Stop Being So Critical

I loved this Op-Ed by Michael S. Roth in the NY Times: "Young Minds in Critical Condition."

He says:

Our best college students are very good at being critical. In fact being smart, for many, means being critical. Having strong critical skills shows that you will not be easily fooled. It is a sign of sophistication, especially when coupled with an acknowledgment of one’s own “privilege.” [Bold emphasis my own.]

Yes, how many times did I hear "critical thinking" thrown around in my education? SO MANY TIMES that's how many. But, like he goes on to say, it's not that great of a life skill. And in fact, it could be a hindrance to a more open and creative learning process:

In campus cultures where being smart means being a critical unmasker, students may become too good at showing how things can’t possibly make sense. They may close themselves off from their potential to find or create meaning and direction from the books, music and experiments they encounter in the classroom.

And why do I care? Out of college? And not a professor? Because it resonates with something I've been thinking a lot about since moving up here and that is:

The value of exploration and support over tunnel vision and criticism. 

Opening this inn has been a learning a experience in a thousand ways. But I've especially appreciated having the opportunity to get better at being flexible, and at being able to work towards the big picture of something while not letting small, daily frustrations, inconsistencies, and unforeseen situations stress me out or throw me off course.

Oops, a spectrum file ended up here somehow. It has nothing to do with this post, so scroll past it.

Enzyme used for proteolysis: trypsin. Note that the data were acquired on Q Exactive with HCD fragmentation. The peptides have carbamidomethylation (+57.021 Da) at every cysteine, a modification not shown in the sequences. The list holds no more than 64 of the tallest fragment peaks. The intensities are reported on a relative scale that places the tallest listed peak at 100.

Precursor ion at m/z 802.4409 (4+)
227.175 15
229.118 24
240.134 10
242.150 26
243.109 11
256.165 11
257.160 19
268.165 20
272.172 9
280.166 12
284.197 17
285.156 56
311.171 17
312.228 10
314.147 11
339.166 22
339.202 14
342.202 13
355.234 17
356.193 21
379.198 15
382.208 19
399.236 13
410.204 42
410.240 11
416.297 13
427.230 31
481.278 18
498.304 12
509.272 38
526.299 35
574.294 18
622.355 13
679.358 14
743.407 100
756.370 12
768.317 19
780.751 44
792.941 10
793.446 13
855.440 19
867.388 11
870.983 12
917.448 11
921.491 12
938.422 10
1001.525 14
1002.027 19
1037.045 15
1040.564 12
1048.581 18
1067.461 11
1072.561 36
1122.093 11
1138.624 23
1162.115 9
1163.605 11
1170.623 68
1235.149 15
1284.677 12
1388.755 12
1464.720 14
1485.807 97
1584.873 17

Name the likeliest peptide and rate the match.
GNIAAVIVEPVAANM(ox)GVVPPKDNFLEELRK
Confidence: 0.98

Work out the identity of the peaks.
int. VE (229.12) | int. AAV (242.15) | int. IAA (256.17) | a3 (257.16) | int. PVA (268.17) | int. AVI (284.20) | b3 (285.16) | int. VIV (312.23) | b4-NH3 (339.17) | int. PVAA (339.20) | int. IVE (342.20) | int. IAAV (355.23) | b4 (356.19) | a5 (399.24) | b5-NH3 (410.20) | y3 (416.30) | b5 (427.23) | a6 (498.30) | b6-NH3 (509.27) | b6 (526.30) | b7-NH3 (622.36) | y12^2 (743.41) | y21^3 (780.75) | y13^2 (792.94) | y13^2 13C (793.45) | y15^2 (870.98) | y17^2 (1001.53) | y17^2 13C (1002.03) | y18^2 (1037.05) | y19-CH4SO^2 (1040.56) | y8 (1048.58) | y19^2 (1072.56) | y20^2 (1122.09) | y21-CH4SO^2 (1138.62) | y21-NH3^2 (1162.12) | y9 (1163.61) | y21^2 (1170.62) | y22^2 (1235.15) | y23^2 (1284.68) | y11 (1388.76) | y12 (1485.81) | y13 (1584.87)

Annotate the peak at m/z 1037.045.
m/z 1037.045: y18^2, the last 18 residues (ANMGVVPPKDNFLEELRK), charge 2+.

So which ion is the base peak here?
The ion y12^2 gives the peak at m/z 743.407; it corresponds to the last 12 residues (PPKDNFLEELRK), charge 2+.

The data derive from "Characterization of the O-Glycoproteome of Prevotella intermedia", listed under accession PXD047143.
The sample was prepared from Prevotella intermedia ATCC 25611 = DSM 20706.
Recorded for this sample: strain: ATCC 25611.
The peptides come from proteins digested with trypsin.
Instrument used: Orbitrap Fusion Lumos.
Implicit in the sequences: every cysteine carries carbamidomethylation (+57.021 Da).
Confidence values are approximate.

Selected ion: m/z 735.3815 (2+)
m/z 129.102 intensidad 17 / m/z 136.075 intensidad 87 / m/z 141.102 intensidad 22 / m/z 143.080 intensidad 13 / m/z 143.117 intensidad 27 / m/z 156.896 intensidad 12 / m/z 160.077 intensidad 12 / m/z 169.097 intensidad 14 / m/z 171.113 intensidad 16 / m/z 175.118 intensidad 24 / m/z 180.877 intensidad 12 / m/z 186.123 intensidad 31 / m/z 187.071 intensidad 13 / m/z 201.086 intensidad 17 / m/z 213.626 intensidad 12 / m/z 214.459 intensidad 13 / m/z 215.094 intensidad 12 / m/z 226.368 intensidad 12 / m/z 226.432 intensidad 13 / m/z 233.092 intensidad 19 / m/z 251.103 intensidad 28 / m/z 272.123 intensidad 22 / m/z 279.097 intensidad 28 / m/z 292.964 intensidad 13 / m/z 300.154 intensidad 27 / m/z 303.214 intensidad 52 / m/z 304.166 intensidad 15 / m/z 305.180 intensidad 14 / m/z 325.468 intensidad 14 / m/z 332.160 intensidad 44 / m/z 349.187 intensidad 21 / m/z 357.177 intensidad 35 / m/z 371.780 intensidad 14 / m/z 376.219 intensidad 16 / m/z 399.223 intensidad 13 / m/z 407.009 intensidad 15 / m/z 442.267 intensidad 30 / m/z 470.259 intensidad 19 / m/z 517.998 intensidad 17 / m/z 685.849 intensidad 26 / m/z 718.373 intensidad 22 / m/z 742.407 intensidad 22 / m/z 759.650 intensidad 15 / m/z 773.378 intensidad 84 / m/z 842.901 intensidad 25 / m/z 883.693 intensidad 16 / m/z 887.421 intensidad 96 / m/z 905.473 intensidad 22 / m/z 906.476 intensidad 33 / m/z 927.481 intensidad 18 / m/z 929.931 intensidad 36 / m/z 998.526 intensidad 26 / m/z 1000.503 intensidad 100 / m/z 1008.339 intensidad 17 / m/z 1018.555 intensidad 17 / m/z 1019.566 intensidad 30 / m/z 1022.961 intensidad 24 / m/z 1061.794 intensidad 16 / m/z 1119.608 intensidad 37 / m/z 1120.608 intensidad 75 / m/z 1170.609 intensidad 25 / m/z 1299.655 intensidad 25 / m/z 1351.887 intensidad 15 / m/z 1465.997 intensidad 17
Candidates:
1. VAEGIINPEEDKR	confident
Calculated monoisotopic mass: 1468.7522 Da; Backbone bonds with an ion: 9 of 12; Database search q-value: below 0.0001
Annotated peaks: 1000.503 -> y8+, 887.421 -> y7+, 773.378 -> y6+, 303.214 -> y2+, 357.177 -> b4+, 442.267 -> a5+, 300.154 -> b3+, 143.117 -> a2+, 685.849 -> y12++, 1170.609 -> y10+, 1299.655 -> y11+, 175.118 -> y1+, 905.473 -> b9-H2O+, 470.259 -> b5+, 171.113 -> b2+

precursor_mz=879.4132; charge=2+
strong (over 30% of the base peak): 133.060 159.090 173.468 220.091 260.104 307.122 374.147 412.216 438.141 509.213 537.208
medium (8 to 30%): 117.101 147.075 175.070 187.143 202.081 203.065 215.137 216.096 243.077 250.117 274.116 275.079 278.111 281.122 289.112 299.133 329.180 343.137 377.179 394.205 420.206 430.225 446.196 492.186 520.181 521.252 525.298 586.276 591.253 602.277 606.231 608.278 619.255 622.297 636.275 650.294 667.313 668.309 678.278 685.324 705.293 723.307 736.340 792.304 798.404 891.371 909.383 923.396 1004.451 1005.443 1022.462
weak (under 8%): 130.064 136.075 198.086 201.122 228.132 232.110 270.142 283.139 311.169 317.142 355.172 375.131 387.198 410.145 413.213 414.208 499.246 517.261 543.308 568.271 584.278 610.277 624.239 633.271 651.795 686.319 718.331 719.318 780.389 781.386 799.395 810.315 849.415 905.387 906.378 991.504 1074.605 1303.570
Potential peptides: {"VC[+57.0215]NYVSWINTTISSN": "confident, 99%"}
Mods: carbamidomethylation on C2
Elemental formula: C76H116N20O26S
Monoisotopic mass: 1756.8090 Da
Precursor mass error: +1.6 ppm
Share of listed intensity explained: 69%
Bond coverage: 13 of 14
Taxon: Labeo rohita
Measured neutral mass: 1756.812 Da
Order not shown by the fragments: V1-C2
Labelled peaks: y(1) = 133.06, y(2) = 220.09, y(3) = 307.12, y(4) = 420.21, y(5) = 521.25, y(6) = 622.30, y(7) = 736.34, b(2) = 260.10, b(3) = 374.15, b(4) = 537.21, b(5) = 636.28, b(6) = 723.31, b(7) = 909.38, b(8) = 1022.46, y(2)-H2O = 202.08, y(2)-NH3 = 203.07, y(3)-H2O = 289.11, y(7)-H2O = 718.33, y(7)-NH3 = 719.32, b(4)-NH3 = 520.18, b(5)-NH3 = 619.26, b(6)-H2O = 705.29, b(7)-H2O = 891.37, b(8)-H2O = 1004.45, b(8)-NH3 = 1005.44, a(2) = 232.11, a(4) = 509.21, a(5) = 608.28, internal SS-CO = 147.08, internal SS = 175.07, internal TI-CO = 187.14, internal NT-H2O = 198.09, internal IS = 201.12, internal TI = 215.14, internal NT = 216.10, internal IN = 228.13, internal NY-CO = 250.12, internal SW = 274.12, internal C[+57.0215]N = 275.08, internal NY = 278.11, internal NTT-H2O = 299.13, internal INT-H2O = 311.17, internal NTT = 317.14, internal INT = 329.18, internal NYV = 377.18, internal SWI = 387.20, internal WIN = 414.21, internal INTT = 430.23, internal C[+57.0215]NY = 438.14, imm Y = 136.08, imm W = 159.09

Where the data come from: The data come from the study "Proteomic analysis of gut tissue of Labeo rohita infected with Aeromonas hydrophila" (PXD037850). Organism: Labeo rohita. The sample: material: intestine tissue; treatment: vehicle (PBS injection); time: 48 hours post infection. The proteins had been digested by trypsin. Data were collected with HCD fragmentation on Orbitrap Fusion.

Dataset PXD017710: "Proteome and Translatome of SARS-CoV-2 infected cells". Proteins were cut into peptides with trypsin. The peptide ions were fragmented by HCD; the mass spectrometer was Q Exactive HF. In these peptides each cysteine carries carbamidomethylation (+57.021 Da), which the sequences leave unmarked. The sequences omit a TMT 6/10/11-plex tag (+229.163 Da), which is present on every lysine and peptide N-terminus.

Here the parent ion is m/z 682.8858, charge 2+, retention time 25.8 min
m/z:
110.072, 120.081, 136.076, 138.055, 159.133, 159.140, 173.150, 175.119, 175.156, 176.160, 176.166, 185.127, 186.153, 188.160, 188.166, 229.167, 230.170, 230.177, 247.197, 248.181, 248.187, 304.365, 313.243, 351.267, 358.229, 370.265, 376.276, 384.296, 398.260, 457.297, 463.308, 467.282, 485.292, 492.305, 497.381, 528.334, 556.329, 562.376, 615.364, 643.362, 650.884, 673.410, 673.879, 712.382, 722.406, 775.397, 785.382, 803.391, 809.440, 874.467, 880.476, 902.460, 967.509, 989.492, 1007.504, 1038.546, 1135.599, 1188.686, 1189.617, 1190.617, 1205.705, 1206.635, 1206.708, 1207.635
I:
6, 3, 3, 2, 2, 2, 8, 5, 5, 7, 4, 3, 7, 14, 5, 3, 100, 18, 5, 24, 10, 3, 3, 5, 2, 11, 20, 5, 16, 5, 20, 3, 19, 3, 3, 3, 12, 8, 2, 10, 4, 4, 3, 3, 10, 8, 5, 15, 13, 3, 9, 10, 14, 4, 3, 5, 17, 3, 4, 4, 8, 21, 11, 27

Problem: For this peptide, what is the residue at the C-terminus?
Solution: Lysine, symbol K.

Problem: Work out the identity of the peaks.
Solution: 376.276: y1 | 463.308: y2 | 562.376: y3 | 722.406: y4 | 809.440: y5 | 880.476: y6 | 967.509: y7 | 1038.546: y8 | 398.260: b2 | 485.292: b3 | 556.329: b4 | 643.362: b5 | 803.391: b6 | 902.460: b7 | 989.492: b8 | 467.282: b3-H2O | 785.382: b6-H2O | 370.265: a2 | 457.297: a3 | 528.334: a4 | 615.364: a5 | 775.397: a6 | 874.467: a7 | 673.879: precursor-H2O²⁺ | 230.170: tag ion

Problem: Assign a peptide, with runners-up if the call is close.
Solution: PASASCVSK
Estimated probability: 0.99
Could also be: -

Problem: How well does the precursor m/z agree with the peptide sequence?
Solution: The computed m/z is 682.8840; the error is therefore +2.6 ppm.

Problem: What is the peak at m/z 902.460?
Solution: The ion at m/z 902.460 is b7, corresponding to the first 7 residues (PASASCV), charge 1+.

We knew things would get complicated, we knew things wouldn't go as planned. But instead of feeling critical (of myself and my team and this property) we've been able to come up with solutions that will make this place even better than we first planned.

I'm not saying I'm an ace at it, but there's something about the folks we're working with and the pace of country life that's opened me up this way.

I've talked about how living up here has cut down on the rat race of constant comparison, how it's made me reconsider things like being a "city person" at heart or how I think I might want to raise kids. Every day I'm surprised by what a difference this surrounding has made in how I feel and interact with the world. And it's funny because I've spent years abroad and when you're out of the country you expect these kind of changes and this kind of reflection, but not so much when you move within the States.

Regardless of exactly what is bringing these questions to the surface, I'm happy to be asking them.